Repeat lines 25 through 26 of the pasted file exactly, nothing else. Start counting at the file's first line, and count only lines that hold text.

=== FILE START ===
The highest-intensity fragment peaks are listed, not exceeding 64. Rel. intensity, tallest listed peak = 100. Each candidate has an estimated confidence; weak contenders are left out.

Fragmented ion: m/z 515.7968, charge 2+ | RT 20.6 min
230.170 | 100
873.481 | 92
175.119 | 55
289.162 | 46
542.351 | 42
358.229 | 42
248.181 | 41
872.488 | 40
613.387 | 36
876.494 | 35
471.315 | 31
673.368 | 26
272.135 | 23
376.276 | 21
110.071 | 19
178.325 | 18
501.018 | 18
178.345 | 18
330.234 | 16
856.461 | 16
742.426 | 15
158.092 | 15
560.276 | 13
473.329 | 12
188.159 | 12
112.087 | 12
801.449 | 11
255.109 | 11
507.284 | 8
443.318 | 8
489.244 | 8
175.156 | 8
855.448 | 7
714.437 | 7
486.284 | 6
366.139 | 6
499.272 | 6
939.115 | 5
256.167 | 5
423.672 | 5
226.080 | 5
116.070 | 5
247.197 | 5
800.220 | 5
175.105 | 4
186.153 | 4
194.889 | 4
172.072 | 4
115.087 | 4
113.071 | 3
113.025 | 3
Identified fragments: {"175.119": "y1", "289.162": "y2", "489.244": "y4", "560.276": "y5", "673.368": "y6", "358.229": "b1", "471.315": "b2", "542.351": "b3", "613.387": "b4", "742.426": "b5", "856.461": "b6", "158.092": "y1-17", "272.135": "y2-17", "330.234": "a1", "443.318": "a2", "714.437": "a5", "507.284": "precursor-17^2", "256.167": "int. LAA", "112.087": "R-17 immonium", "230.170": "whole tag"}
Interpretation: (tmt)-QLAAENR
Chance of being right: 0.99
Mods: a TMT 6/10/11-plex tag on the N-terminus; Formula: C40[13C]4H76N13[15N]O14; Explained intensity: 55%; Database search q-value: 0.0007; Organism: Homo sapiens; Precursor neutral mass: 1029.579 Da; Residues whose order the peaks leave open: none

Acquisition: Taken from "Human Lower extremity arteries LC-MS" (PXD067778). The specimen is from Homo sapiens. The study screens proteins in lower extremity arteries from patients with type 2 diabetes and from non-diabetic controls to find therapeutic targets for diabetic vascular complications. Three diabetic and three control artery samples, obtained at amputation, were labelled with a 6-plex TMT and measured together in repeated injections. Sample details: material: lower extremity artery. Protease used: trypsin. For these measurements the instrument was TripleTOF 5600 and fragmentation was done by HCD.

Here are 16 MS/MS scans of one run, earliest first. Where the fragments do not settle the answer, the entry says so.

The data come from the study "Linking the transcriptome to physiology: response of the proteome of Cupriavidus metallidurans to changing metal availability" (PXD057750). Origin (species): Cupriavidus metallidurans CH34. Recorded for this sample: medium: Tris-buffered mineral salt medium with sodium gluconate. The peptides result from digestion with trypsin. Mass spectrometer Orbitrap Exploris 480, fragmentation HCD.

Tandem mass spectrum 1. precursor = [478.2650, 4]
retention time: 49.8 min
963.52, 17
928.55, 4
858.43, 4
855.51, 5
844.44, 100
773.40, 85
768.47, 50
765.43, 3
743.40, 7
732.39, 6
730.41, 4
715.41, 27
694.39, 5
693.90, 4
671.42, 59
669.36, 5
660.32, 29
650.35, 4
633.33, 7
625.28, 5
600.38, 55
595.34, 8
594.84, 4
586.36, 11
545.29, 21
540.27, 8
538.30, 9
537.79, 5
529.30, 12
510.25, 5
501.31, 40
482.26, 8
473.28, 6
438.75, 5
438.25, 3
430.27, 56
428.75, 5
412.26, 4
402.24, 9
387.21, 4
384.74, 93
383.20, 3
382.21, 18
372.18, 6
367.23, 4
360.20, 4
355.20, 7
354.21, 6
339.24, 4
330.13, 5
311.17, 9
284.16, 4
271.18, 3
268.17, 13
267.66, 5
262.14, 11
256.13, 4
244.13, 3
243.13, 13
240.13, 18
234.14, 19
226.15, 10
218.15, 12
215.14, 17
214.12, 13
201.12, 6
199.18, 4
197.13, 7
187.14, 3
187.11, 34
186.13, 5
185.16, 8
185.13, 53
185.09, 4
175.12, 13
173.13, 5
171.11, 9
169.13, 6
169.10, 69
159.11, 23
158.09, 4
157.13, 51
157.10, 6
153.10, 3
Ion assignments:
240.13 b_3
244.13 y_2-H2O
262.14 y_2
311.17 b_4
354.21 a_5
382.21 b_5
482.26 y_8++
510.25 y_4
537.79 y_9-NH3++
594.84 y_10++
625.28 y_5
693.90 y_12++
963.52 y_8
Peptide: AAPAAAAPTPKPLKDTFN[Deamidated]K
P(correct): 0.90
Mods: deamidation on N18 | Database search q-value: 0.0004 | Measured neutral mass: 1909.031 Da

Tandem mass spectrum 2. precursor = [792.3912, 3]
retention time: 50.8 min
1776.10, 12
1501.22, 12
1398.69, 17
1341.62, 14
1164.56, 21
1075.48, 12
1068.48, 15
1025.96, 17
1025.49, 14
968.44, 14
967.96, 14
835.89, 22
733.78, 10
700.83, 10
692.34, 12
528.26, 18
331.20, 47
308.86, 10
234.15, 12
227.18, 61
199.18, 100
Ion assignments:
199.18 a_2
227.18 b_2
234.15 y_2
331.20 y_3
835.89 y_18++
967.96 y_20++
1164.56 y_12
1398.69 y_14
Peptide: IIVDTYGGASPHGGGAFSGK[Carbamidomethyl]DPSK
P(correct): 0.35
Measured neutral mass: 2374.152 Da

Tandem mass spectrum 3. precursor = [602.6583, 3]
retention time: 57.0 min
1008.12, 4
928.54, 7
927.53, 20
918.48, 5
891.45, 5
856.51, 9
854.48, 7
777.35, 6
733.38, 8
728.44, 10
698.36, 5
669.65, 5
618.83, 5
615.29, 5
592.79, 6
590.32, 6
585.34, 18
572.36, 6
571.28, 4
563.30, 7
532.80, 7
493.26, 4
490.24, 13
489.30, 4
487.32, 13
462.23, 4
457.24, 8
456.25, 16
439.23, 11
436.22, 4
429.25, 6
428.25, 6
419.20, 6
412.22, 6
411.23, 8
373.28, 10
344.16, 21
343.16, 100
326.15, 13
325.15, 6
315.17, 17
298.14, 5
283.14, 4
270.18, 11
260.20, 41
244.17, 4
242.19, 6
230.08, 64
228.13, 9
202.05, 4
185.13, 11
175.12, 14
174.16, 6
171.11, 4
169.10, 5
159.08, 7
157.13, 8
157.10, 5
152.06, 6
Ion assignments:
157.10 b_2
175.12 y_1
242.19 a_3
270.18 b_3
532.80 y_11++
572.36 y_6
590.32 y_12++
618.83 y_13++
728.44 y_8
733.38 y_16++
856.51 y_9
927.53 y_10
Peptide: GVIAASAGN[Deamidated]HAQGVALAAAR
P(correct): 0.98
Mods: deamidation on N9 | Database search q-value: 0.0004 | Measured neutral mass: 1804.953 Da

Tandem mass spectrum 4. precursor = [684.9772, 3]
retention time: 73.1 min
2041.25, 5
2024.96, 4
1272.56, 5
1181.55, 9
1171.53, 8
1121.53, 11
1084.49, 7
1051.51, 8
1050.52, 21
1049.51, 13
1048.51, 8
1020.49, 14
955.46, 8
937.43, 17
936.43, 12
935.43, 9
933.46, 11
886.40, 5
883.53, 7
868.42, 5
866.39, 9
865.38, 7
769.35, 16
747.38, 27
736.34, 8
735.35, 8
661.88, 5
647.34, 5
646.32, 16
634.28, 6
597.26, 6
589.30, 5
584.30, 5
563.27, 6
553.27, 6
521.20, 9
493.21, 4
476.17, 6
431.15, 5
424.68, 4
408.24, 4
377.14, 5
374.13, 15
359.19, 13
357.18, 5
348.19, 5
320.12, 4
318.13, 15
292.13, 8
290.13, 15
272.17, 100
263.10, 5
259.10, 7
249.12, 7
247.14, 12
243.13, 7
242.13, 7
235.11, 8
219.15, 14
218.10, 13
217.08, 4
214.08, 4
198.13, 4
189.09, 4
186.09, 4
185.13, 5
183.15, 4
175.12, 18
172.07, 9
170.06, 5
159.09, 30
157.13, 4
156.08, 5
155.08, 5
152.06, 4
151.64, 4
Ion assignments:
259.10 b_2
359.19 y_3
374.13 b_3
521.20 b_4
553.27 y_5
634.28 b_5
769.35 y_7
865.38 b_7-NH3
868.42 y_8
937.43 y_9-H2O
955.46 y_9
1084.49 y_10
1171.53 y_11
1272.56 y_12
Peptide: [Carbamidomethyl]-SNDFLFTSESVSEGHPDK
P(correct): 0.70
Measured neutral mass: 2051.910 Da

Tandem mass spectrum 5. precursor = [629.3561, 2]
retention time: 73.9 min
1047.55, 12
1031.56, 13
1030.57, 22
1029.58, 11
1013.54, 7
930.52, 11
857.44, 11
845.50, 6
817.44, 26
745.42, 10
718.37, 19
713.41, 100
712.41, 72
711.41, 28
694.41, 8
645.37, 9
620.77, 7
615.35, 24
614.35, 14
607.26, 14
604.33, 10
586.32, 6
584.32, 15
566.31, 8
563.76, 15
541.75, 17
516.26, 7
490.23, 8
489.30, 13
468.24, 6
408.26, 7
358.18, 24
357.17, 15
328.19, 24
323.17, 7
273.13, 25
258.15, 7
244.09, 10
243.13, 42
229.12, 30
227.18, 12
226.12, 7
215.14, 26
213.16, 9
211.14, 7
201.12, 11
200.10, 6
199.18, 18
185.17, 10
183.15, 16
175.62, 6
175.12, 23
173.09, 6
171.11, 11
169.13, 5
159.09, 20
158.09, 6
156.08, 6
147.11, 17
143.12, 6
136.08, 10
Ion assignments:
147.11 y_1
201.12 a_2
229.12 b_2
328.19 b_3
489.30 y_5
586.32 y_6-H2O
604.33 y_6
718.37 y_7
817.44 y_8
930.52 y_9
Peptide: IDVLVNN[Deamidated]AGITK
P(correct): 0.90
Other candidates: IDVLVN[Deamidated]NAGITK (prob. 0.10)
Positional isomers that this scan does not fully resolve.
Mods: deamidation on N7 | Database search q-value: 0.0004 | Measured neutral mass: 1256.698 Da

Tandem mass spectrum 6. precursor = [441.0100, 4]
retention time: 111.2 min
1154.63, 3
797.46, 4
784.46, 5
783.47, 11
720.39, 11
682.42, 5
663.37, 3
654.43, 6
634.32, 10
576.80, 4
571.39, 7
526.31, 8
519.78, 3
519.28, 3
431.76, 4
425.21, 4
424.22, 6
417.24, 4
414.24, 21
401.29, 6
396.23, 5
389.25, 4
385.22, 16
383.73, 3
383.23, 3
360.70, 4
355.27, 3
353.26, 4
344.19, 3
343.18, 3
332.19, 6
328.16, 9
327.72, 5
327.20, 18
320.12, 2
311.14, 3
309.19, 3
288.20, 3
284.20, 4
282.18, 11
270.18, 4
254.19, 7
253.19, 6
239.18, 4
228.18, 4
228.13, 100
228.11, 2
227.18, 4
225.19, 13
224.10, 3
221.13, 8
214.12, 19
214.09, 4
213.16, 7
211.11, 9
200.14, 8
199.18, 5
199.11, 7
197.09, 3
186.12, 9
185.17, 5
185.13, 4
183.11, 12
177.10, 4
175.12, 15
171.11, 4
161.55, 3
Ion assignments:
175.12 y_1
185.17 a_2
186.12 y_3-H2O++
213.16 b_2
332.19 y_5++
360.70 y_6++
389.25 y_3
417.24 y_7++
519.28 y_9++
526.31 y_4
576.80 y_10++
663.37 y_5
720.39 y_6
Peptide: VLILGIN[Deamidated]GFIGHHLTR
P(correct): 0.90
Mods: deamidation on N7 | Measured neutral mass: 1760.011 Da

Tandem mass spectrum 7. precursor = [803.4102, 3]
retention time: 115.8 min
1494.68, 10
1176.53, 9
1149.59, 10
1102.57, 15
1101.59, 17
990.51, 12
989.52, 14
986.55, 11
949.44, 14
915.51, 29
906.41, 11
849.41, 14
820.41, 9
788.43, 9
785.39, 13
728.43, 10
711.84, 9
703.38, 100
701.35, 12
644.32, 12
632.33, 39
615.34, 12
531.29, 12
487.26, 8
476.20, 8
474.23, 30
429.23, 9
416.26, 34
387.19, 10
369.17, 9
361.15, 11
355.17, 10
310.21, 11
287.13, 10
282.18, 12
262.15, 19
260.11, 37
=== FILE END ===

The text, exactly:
560.276 | 13
473.329 | 12